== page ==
Articles on 1918 flu pandemic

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The U.S. as a whole is facing a huge surge in coronavirus cases, but the differences between states like New York and Florida are striking. Kena Betancur/1207979953 via Getty Images

The US isn’t in a second wave of coronavirus – the first wave never ended

The recent spike in new coronavirus cases in the US is not due to a second wave, but simply the virus moving into new populations or surging in places that opened up too soon.
Emergency hospital during influenza epidemic at Camp Funston in Kansas around 1918. National Museum of Health and Medicine

5 ways the world is better off dealing with a pandemic now than in 1918

A century ago, the influenza pandemic killed about 50 million people. Today we are battling the coronavirus pandemic. Are we any better off? Two social scientists share five reasons we have to be optimistic.
Dead men do tell tales through their physical remains. AP Photo/Francesco Bellini

What the archaeological record reveals about epidemics throughout history – and the human response to them

People have lived with infectious disease throughout the millennia, with culture and biology influencing each other. Archaeologists decode the stories told by bones and what accompanies them.
A pandemic from a century ago doesn’t necessarily chart the course of the pandemic happening now. National Photo Company Collection/Library of Congress Prints and Photographs Division/Library of Congress Prints and Photographs Division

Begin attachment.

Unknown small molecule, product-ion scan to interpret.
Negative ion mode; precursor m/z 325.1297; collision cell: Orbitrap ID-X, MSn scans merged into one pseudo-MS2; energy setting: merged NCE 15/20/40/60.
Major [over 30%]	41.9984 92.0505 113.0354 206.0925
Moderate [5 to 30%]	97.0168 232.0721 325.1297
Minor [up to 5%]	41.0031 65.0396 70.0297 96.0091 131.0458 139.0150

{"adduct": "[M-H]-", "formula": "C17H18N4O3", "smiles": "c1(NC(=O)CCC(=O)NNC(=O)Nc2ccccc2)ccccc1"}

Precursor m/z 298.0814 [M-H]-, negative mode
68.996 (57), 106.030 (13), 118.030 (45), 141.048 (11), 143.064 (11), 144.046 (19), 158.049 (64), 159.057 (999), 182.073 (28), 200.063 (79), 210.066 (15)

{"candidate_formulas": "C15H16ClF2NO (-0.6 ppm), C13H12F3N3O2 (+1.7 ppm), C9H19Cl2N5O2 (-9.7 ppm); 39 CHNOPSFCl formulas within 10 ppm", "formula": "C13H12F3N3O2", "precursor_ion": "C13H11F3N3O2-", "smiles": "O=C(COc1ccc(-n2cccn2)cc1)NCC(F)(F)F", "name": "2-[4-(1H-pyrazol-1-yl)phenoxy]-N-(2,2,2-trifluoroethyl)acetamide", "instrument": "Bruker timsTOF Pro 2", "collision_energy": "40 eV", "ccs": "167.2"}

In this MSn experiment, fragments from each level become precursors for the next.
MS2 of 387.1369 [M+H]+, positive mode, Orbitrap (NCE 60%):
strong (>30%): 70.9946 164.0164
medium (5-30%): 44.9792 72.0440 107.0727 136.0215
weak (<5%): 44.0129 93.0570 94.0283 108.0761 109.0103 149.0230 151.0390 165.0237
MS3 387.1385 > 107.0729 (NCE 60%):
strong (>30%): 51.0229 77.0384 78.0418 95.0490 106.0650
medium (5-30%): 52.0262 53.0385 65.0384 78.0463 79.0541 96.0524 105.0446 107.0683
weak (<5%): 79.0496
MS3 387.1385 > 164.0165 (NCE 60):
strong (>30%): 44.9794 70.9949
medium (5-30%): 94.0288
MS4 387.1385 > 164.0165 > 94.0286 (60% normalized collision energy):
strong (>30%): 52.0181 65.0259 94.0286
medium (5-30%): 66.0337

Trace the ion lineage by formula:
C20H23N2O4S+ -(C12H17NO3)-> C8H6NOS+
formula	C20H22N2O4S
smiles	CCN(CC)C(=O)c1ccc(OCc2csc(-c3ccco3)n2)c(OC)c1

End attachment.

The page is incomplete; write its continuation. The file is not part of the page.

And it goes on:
Compare the flu pandemic of 1918 and COVID-19 with caution – the past is not a prediction

Differences in the viruses' biology and societal contexts mean there's no guarantee today's pandemic will mirror the 'waves' of infection a century ago.
Inscriptions on the Stanley Cup shows no winner was declared in 1919 when the final series between Montréal and Seattle was cancelled because of the flu pandemic. THE CANADIAN PRESS/Adrian Wyld

The NHL put profit ahead of players’ health during last century’s pandemic

The Stanley Cup hockey finals were cancelled mid-series in 1919 because of the flu pandemic. Unlike a century ago, the NHL has put player health ahead of profit when dealing with the coronavirus pandemic.
Commuters jam a Toronto subway platform. Widespread adoption of habits that help prevent infection may boost behavioural herd immunity. THE CANADIAN PRESS/Graeme Roy

Coronavirus: How behaviour can help control the spread of COVID-19

Large-scale adoption of simple, individual actions — like disinfecting our germ-laden phone screens — can limit the ability of COVID-19 to get a foothold.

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